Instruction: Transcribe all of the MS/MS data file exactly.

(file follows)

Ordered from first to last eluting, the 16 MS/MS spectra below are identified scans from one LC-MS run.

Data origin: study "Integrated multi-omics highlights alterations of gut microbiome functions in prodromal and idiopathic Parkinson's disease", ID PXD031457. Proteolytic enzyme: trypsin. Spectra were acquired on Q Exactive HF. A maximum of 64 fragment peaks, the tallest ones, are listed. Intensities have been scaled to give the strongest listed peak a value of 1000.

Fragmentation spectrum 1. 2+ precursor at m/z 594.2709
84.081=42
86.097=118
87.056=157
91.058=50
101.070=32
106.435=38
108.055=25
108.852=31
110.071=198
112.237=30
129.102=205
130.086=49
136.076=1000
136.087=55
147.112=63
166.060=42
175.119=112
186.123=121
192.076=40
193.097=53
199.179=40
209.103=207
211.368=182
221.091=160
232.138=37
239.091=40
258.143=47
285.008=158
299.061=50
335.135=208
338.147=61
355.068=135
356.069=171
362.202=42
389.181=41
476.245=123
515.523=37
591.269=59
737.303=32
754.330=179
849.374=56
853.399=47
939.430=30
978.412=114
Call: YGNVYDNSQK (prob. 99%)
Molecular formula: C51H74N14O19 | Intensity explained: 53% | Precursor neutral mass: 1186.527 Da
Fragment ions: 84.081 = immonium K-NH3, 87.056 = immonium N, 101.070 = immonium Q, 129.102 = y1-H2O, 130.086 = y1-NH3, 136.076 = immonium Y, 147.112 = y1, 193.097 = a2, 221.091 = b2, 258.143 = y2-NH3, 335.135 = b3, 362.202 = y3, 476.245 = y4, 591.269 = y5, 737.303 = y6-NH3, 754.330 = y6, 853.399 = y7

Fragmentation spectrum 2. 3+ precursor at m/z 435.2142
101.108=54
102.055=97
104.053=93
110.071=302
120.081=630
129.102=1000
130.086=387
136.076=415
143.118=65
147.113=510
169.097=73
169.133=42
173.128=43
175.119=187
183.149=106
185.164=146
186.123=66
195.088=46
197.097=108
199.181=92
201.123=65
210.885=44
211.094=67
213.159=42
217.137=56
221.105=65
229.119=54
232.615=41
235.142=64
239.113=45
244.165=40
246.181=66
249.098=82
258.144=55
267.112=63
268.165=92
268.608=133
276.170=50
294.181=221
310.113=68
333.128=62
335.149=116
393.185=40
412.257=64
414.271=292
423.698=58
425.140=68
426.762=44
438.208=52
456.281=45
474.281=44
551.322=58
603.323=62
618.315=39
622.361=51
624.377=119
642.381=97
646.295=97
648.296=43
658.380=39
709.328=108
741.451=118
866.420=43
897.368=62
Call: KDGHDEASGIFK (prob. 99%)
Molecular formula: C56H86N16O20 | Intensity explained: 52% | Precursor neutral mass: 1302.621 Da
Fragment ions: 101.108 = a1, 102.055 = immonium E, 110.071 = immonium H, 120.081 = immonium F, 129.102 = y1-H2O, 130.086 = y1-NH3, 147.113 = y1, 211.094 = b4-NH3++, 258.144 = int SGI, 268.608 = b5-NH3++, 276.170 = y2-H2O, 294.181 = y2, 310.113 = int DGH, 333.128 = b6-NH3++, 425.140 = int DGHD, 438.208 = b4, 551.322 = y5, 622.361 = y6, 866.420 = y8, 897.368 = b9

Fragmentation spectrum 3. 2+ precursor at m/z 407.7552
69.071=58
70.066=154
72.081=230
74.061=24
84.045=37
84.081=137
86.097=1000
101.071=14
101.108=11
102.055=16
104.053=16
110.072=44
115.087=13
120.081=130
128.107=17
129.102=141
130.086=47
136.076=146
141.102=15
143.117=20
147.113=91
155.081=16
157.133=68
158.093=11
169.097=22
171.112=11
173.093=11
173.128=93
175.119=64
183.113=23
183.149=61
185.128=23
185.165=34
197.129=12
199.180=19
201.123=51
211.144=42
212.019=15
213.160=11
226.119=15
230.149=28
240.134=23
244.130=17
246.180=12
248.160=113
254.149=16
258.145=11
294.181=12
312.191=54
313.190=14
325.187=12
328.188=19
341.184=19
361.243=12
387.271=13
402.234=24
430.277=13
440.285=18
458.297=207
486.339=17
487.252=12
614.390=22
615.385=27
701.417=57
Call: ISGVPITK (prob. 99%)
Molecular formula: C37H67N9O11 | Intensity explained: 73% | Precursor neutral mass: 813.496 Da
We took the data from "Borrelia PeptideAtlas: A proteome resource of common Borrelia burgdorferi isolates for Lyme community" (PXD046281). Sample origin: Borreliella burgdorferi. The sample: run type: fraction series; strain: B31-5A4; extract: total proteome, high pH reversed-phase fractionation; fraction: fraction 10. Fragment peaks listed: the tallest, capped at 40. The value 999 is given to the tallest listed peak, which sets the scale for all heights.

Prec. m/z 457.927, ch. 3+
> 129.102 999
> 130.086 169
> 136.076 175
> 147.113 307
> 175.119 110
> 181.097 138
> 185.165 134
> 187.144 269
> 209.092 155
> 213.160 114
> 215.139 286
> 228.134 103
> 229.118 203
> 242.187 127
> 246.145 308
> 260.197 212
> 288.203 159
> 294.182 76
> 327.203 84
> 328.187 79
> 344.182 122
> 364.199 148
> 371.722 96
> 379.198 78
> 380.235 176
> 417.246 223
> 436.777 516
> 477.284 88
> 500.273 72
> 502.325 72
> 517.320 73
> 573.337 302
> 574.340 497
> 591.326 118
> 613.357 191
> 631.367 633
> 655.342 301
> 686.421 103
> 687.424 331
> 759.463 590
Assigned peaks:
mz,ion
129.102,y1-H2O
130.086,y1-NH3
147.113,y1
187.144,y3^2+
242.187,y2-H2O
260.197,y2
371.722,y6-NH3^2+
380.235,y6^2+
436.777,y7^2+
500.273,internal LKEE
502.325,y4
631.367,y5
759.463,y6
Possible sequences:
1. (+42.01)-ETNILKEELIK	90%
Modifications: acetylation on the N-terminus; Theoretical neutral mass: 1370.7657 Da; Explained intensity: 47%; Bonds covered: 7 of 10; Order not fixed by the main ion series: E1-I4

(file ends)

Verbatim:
Ordered from first to last eluting, the 16 MS/MS spectra below are identified scans from one LC-MS run.

Data origin: study "Integrated multi-omics highlights alterations of gut microbiome functions in prodromal and idiopathic Parkinson's disease", ID PXD031457. Proteolytic enzyme: trypsin. Spectra were acquired on Q Exactive HF. A maximum of 64 fragment peaks, the tallest ones, are listed. Intensities have been scaled to give the strongest listed peak a value of 1000.

Fragmentation spectrum 1. 2+ precursor at m/z 594.2709
84.081=42
86.097=118
87.056=157
91.058=50
101.070=32
106.435=38
108.055=25
108.852=31
110.071=198
112.237=30
129.102=205
130.086=49
136.076=1000
136.087=55
147.112=63
166.060=42
175.119=112
186.123=121
192.076=40
193.097=53
199.179=40
209.103=207
211.368=182
221.091=160
232.138=37
239.091=40
258.143=47
285.008=158
299.061=50
335.135=208
338.147=61
355.068=135
356.069=171
362.202=42
389.181=41
476.245=123
515.523=37
591.269=59
737.303=32
754.330=179
849.374=56
853.399=47
939.430=30
978.412=114
Call: YGNVYDNSQK (prob. 99%)
Molecular formula: C51H74N14O19 | Intensity explained: 53% | Precursor neutral mass: 1186.527 Da
Fragment ions: 84.081 = immonium K-NH3, 87.056 = immonium N, 101.070 = immonium Q, 129.102 = y1-H2O, 130.086 = y1-NH3, 136.076 = immonium Y, 147.112 = y1, 193.097 = a2, 221.091 = b2, 258.143 = y2-NH3, 335.135 = b3, 362.202 = y3, 476.245 = y4, 591.269 = y5, 737.303 = y6-NH3, 754.330 = y6, 853.399 = y7

Fragmentation spectrum 2. 3+ precursor at m/z 435.2142
101.108=54
102.055=97
104.053=93
110.071=302
120.081=630
129.102=1000
130.086=387
136.076=415
143.118=65
147.113=510
169.097=73
169.133=42
173.128=43
175.119=187
183.149=106
185.164=146
186.123=66
195.088=46
197.097=108
199.181=92
201.123=65
210.885=44
211.094=67
213.159=42
217.137=56
221.105=65
229.119=54
232.615=41
235.142=64
239.113=45
244.165=40
246.181=66
249.098=82
258.144=55
267.112=63
268.165=92
268.608=133
276.170=50
294.181=221
310.113=68
333.128=62
335.149=116
393.185=40
412.257=64
414.271=292
423.698=58
425.140=68
426.762=44
438.208=52
456.281=45
474.281=44
551.322=58
603.323=62
618.315=39
622.361=51
624.377=119
642.381=97
646.295=97
648.296=43
658.380=39
709.328=108
741.451=118
866.420=43
897.368=62
Call: KDGHDEASGIFK (prob. 99%)
Molecular formula: C56H86N16O20 | Intensity explained: 52% | Precursor neutral mass: 1302.621 Da
Fragment ions: 101.108 = a1, 102.055 = immonium E, 110.071 = immonium H, 120.081 = immonium F, 129.102 = y1-H2O, 130.086 = y1-NH3, 147.113 = y1, 211.094 = b4-NH3++, 258.144 = int SGI, 268.608 = b5-NH3++, 276.170 = y2-H2O, 294.181 = y2, 310.113 = int DGH, 333.128 = b6-NH3++, 425.140 = int DGHD, 438.208 = b4, 551.322 = y5, 622.361 = y6, 866.420 = y8, 897.368 = b9

Fragmentation spectrum 3. 2+ precursor at m/z 407.7552
69.071=58
70.066=154
72.081=230
74.061=24
84.045=37
84.081=137
86.097=1000
101.071=14
101.108=11
102.055=16
104.053=16
110.072=44
115.087=13
120.081=130
128.107=17
129.102=141
130.086=47
136.076=146
141.102=15
143.117=20
147.113=91
155.081=16
157.133=68
158.093=11
169.097=22
171.112=11
173.093=11
173.128=93
175.119=64
183.113=23
183.149=61
185.128=23
185.165=34
197.129=12
199.180=19
201.123=51
211.144=42
212.019=15
213.160=11
226.119=15
230.149=28
240.134=23
244.130=17
246.180=12
248.160=113
254.149=16
258.145=11
294.181=12
312.191=54
313.190=14
325.187=12
328.188=19
341.184=19
361.243=12
387.271=13
402.234=24
430.277=13
440.285=18
458.297=207
486.339=17
487.252=12
614.390=22
615.385=27
701.417=57
Call: ISGVPITK (prob. 99%)
Molecular formula: C37H67N9O11 | Intensity explained: 73% | Precursor neutral mass: 813.496 Da
We took the data from "Borrelia PeptideAtlas: A proteome resource of common Borrelia burgdorferi isolates for Lyme community" (PXD046281). Sample origin: Borreliella burgdorferi. The sample: run type: fraction series; strain: B31-5A4; extract: total proteome, high pH reversed-phase fractionation; fraction: fraction 10. Fragment peaks listed: the tallest, capped at 40. The value 999 is given to the tallest listed peak, which sets the scale for all heights.

Prec. m/z 457.927, ch. 3+
> 129.102 999
> 130.086 169
> 136.076 175
> 147.113 307
> 175.119 110
> 181.097 138
> 185.165 134
> 187.144 269
> 209.092 155
> 213.160 114
> 215.139 286
> 228.134 103
> 229.118 203
> 242.187 127
> 246.145 308
> 260.197 212
> 288.203 159
> 294.182 76
> 327.203 84
> 328.187 79
> 344.182 122
> 364.199 148
> 371.722 96
> 379.198 78
> 380.235 176
> 417.246 223
> 436.777 516
> 477.284 88
> 500.273 72
> 502.325 72
> 517.320 73
> 573.337 302
> 574.340 497
> 591.326 118
> 613.357 191
> 631.367 633
> 655.342 301
> 686.421 103
> 687.424 331
> 759.463 590
Assigned peaks:
mz,ion
129.102,y1-H2O
130.086,y1-NH3
147.113,y1
187.144,y3^2+
242.187,y2-H2O
260.197,y2
371.722,y6-NH3^2+
380.235,y6^2+
436.777,y7^2+
500.273,internal LKEE
502.325,y4
631.367,y5
759.463,y6
Possible sequences:
1. (+42.01)-ETNILKEELIK	90%
Modifications: acetylation on the N-terminus; Theoretical neutral mass: 1370.7657 Da; Explained intensity: 47%; Bonds covered: 7 of 10; Order not fixed by the main ion series: E1-I4